Climate change has significantly increased the likelihood of bumblebees being driven to extinction in some areas of North America and Europe. Research five years ago showed how warming had shrunk the bees’ habitat across the two regions. However, it is difficult to separate the direct effects of climate change on the bees’ chance of local extinction from other environmental pressures, such as their habitats vanishing. To fill that gap, Tim Newbold at University College London and his colleagues analysed the temperature and rainfall records at more than 15,000 sites where at least one of 66 bumblebee species had been spotted between 2000 and 2014. They found that due to changes in climatic conditions, the probability of a site being occupied by bumblebees fell by an average of 46 per cent in North America and 17 per cent in Europe, relative to the long-term average last century. “This is the clearest signal so far of climate change already having had quite an important effect on the extinction and colonisation of bumblebee species,” says Newbold. The results were as he expected. The bees are large and furry as an adaptation to cold climates, so those in southern Europe and the south of North America, which were already at their upper temperature limits, were much more likely to go extinct and much less likely to colonise a new area. To ensure it was climate change driving the shifts, the researchers controlled for changes in land use and the fact there are far more records of bumblebees in recent years. Still, one limitation is that record-keeping is patchy in places. Losing bumblebees means losing pollinators essential to food production. Although they don’t pollinate the crops we rely on for the bulk of our calories, they provide much of the variety in our diets, pollinating nuts, berries and squashes. If climate change continues, it will drive even stronger bumblebee declines in the future, says Newbold. Warming is one of many threats to these insects, says Dave Goulson at the University of Sussex, UK. “Bumblebees also suffer from many other pressures, particularly habitat loss and exposure to pesticides, and it seems likely that a rapidly warming future climate may be the final straw for many of them.”
2-6-20 Beaked whales may evade killer whales by silently diving in sync
When hunting, the mammals dive deep as a silent group and ascend far from where they dove. Beaked whales have a killer whale problem. More formidable whales, of the sperm or pilot variety, have the size and muscle to flee or defend against a killer whale, an ocean superpredator. Smaller prey, like dolphins, can find safety by swimming in large pods. Certain toothed whales even communicate in pitches killer whales can’t hear. But elephant-sized beaked whales, named for their pointy snouts, have none of these advantages. These extreme divers swim in small groups, are too slow to outswim a killer whale, and rely on audible clicks to echolocate food deep in the ocean. Killer whales (Orcinus orca) should be able to hear them hunting below and easily pick them off as they ascend. But beaked whales have evolved a sneaky trick. An unusual, highly synchronized style of diving helps them silently slip past killer whales when surfacing to breathe, researchers describe February 6 in Scientific Reports. Predation from killer whales has shaped that strange behavior, the scientists say, and also might explain why naval sonar exercises, which can sound like predators to beaked whales, cause mass beaching events (SN: 3/25/11). “Beaked whales are some of the most mysterious mammals in the world,” says Natacha Aguilar de Soto, a marine biologist at the University of La Laguna in the Canary Islands, Spain. This group of 22 whale species can dive deeper than any mammal, sometimes descending more than 2,000 meters to noisily hunt small fish and squid using echolocation for up to 2½ hours before surfacing. Previous research has hinted that, when beaked whales return from the deep, they don’t come straight up for air like other whales. Instead, they ascend at a gradual angle, surfacing far from where they dove. “It’s highly unusual for whales to do this,” Aguilar de Soto says. She and her colleagues wondered whether it could help beaked whales slip past predators.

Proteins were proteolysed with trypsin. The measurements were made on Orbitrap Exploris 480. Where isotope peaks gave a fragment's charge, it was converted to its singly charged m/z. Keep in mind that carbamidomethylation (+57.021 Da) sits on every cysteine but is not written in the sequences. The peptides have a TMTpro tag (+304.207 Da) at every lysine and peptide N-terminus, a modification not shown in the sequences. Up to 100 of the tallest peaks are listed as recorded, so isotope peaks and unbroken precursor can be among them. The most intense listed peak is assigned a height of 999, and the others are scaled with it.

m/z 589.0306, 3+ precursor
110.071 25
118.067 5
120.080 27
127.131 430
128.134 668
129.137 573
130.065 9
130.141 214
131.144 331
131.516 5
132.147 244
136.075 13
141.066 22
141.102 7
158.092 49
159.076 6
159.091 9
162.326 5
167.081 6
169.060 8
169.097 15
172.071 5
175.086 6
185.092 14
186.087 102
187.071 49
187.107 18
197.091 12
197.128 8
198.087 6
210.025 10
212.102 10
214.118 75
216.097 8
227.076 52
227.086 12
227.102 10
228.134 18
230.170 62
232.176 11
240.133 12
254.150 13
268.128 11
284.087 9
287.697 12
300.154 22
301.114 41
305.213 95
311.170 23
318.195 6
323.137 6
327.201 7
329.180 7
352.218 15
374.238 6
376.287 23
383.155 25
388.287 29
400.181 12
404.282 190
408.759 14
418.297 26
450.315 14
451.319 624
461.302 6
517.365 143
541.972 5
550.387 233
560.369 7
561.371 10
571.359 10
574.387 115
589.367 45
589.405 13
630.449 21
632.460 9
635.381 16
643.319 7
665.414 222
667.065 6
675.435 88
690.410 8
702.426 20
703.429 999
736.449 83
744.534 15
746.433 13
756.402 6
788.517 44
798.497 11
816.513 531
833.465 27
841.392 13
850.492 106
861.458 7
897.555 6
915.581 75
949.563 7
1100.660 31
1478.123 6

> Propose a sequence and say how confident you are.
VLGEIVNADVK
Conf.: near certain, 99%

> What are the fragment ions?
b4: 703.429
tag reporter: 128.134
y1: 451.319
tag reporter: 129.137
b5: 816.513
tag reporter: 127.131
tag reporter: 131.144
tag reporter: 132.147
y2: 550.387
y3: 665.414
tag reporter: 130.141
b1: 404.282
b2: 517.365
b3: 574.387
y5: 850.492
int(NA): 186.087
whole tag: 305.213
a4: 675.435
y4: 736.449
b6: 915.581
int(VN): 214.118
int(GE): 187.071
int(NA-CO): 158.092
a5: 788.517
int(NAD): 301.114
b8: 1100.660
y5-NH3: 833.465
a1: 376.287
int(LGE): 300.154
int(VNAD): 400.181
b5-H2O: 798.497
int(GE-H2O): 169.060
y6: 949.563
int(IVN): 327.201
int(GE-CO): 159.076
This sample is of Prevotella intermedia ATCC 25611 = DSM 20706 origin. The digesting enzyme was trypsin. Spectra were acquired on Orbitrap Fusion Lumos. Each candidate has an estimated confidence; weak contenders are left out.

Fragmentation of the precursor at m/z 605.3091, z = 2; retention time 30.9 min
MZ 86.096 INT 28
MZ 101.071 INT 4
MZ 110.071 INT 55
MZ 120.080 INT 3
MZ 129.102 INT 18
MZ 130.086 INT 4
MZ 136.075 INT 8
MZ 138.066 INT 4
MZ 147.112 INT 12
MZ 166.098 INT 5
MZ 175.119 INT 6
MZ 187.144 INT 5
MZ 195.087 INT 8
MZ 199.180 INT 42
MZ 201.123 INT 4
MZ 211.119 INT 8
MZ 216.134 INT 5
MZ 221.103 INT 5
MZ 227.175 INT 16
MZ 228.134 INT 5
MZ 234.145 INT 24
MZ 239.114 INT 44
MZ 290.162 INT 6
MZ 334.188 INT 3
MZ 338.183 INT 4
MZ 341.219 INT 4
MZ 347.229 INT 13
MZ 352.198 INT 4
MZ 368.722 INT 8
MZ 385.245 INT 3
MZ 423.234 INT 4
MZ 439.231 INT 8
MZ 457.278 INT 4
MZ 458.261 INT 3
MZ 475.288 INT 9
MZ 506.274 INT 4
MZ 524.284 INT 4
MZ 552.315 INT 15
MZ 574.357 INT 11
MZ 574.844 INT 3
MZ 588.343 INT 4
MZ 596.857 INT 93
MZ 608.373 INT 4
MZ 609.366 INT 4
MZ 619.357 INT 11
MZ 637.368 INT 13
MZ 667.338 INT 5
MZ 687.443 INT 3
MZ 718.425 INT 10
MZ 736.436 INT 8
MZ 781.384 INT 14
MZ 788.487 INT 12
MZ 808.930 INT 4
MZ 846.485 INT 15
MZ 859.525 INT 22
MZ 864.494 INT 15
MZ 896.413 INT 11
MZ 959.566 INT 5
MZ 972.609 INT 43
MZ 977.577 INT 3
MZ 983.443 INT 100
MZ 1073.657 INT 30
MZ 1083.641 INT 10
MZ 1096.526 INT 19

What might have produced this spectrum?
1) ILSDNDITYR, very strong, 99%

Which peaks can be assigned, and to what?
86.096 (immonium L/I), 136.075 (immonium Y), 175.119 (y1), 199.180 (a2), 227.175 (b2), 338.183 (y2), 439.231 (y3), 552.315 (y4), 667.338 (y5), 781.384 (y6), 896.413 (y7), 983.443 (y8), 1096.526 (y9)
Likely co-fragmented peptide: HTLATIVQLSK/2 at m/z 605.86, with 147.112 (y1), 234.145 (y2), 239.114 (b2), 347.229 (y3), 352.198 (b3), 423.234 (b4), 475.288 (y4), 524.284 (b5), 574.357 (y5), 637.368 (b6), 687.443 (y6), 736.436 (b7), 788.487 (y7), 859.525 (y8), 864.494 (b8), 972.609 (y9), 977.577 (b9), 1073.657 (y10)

2-5-20 Spiders think with their webs, challenging our ideas of intelligence
With the help of their webs, spiders are capable of foresight, planning, learning and other smarts that indicate they may possess consciousness. THERE is an alien intelligence living among us. These creatures possess an extraordinary kind of consciousness, including minds that extend beyond their bodies. Yet, thanks to our ignorance and arrogance, our immediate impulse is to kill them. This is no fantasy. These alien minds really are lurking in the shadows of our houses and gardens: spiders. We have long assumed that, like many invertebrates, they are little more than automata, lacking an inner life. But we are now discovering that some arachnids possess hidden cognitive abilities rivalling those of mammals and birds, including foresight and planning, complex learning and even the capacity to be surprised. Stranger still, the delicate silk threads they spin out behind them, so easily swept up by a feather duster, help them to sense and remember their world. Indeed, spiders’ silk is so important to their cognitive abilities that some scientists believe it should be considered part of their mind. Now that we are starting to appreciate spiders’ intellectual capabilities, we must surely change how we see one of the most ubiquitous, important and vilified groups of animals that has ever evolved. What’s more, these incredible creatures could also challenge our understanding of our own intelligence and minds. Spiders have deep evolutionary roots. The earliest fossil evidence of silk-producing arachnids dates from almost 400 million years ago, shortly after the first definitive evidence of insects. “Insects are the most successful lineage on Earth, but spiders pretty much follow them,” says evolutionary biologist Miquel Arnedo at the University of Barcelona, Spain. Today, there are more than 48,000 known species, with every square metre of land home to around 130 individuals on average. That may terrify arachnophobes, but without them, agriculture would be impossible. “You couldn’t have any crops – insects would eat them all,” says Arnedo.